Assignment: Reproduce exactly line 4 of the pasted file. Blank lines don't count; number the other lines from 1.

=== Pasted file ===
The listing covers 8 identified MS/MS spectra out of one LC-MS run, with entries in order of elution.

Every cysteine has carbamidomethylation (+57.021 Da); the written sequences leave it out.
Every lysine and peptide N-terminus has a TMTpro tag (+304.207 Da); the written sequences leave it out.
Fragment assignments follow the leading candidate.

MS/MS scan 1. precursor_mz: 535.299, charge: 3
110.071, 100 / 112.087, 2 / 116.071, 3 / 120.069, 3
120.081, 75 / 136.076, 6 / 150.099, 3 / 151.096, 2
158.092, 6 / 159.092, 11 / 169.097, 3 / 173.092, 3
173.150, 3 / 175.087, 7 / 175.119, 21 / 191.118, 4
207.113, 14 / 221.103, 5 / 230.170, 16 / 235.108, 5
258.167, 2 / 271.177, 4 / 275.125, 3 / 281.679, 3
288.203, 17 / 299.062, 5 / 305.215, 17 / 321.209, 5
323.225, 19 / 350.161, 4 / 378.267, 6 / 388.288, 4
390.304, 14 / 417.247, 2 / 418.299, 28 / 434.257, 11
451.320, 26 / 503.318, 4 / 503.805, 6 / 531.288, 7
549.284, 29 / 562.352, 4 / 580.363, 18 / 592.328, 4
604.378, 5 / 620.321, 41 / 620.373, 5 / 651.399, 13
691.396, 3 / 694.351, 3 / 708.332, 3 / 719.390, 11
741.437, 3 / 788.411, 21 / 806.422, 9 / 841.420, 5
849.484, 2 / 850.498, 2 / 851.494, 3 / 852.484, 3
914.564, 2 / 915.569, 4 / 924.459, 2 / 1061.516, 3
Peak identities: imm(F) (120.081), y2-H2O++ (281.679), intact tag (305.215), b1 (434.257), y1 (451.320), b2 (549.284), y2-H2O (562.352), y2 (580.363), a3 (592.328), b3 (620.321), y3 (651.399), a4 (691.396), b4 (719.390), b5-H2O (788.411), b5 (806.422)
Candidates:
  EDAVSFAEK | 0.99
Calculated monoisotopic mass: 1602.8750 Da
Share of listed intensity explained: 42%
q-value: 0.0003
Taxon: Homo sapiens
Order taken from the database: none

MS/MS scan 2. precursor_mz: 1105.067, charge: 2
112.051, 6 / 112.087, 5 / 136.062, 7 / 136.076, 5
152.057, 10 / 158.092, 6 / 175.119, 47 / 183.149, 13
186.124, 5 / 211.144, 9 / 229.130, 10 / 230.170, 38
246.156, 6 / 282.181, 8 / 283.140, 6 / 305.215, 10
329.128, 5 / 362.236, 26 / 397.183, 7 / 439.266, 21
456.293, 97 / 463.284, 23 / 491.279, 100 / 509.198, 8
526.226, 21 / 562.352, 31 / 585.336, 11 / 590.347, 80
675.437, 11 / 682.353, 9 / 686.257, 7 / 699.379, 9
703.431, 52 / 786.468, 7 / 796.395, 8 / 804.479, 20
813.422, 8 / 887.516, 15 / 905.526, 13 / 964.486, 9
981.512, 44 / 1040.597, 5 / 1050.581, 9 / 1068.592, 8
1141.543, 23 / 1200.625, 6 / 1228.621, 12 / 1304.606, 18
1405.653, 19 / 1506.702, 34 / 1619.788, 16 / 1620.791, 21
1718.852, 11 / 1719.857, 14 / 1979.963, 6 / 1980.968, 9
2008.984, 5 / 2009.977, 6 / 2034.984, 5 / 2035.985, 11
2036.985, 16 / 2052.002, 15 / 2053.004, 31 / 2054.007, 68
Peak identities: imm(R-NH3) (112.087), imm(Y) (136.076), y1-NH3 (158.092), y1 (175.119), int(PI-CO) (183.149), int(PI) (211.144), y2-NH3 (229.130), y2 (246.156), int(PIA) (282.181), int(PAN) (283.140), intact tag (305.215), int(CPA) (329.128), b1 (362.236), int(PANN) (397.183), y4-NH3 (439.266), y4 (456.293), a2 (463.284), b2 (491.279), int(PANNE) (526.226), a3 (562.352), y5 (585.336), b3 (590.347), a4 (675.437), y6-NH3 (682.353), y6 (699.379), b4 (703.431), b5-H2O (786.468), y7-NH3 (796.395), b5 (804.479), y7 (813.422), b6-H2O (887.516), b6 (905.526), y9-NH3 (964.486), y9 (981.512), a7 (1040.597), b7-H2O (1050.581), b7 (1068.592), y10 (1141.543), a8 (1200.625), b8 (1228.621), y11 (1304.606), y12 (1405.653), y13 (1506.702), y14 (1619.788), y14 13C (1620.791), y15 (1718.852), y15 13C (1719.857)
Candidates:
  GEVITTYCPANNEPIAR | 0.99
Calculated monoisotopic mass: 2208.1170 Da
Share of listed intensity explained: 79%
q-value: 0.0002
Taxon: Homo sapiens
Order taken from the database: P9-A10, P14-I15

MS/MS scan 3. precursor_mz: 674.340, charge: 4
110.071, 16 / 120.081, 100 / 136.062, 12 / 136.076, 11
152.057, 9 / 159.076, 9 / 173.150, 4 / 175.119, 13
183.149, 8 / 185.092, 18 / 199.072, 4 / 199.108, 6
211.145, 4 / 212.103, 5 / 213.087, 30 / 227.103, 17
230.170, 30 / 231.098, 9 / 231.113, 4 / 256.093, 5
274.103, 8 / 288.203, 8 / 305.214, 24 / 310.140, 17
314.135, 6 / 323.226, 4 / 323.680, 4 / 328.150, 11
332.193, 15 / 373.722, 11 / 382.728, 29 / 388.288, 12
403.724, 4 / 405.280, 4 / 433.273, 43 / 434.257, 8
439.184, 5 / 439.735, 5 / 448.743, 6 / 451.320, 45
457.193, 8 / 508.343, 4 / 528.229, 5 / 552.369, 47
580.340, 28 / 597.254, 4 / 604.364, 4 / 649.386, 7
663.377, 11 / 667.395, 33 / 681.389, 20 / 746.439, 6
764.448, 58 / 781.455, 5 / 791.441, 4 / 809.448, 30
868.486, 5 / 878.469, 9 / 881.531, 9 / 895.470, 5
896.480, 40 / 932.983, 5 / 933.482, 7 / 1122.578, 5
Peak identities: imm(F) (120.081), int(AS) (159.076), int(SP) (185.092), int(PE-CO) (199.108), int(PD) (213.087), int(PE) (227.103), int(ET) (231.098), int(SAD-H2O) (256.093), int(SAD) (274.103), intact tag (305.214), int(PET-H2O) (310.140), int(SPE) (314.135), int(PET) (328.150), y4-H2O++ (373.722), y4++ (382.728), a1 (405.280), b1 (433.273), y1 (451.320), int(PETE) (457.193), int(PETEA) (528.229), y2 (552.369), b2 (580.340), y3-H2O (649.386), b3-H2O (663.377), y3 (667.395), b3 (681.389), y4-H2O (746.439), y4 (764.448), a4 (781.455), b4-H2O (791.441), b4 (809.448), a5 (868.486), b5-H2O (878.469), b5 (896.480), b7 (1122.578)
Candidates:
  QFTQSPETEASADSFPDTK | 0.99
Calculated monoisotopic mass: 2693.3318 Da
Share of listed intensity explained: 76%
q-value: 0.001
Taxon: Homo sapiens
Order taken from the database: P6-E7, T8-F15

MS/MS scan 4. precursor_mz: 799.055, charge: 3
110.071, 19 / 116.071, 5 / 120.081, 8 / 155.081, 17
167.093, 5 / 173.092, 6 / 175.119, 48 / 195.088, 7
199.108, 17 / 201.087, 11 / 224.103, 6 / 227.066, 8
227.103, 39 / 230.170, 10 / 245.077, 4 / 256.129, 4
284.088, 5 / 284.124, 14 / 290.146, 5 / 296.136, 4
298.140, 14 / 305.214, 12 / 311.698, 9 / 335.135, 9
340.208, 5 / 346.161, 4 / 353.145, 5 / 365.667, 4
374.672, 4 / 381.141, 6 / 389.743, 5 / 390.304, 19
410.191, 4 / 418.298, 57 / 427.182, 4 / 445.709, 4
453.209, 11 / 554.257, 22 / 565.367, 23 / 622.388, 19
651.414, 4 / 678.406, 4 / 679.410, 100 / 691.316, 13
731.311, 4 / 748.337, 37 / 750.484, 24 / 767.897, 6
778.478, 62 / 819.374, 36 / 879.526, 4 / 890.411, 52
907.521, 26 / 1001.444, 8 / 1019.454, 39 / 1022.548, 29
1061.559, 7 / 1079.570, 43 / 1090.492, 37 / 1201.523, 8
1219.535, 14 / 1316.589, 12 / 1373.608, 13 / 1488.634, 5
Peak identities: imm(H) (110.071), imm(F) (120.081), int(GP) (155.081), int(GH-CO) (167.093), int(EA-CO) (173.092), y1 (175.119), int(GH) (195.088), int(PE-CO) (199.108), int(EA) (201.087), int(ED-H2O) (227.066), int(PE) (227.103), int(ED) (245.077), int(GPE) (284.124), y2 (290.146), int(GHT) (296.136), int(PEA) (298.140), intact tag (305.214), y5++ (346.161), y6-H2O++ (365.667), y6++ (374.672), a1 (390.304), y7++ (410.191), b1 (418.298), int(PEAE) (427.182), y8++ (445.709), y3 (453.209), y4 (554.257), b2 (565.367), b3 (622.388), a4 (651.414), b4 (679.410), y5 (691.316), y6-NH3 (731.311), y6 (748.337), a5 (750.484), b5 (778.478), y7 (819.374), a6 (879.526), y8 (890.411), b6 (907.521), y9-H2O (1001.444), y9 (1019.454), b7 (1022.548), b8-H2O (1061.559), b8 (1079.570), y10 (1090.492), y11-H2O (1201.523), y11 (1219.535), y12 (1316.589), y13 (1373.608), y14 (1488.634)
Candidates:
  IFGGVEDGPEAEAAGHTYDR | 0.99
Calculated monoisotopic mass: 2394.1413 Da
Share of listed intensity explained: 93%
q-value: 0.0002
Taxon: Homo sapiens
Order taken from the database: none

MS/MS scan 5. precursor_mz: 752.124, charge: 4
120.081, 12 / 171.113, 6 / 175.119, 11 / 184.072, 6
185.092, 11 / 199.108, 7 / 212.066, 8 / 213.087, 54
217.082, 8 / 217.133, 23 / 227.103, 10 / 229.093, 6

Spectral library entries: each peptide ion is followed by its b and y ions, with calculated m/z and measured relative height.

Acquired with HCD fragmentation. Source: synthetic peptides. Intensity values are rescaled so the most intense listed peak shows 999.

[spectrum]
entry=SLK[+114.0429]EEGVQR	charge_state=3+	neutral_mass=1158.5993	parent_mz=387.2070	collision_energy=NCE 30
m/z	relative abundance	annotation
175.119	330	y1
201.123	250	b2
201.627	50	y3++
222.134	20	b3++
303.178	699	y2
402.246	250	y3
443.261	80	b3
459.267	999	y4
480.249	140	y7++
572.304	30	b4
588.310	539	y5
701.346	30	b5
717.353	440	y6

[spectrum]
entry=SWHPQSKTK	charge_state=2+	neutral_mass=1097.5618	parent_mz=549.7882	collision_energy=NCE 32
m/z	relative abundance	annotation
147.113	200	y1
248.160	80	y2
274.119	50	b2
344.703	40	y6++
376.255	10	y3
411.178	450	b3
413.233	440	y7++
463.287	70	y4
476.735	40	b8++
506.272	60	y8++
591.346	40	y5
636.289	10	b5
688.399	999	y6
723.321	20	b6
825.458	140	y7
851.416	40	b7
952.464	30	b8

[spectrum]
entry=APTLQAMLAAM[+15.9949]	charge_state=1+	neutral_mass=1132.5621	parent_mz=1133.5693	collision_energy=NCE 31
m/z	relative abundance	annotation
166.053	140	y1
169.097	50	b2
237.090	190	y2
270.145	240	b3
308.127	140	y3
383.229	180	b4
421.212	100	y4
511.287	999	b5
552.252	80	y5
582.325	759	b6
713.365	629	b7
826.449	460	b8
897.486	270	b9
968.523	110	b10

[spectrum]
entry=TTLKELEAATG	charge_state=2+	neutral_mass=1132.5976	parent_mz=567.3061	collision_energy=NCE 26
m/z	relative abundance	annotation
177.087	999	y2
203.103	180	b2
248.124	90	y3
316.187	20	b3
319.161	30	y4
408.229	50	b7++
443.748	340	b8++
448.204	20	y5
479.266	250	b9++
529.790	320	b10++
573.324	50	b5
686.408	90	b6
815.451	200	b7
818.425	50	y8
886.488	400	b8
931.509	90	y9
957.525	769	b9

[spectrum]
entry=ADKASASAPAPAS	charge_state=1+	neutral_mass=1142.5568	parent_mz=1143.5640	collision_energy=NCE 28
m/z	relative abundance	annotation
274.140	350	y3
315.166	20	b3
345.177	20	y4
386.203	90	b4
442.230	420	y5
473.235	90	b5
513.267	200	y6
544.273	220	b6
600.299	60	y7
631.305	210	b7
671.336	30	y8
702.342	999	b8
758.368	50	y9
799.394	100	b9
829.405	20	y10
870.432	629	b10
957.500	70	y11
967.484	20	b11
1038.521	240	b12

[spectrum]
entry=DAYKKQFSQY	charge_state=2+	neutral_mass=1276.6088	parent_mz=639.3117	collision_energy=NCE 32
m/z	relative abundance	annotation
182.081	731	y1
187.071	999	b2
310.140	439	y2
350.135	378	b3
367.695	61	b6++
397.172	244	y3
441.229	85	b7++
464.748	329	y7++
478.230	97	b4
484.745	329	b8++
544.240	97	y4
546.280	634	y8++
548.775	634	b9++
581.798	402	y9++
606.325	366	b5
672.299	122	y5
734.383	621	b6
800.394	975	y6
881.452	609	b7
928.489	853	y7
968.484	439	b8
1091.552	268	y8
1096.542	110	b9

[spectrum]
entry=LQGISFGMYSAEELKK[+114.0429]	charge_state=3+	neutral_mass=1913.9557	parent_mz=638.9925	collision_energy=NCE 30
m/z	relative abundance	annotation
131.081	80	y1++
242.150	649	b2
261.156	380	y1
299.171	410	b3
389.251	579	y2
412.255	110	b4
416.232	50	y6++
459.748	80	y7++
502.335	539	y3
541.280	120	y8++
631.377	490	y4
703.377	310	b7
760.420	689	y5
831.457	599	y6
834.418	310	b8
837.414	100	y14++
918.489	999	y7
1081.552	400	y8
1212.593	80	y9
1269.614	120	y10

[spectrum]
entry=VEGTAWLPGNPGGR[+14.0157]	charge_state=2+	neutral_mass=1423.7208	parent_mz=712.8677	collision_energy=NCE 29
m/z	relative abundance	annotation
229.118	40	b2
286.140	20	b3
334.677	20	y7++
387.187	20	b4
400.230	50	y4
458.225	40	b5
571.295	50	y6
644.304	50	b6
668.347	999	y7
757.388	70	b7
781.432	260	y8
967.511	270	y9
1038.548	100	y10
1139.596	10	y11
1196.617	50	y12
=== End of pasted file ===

Fragment assignments follow the leading candidate.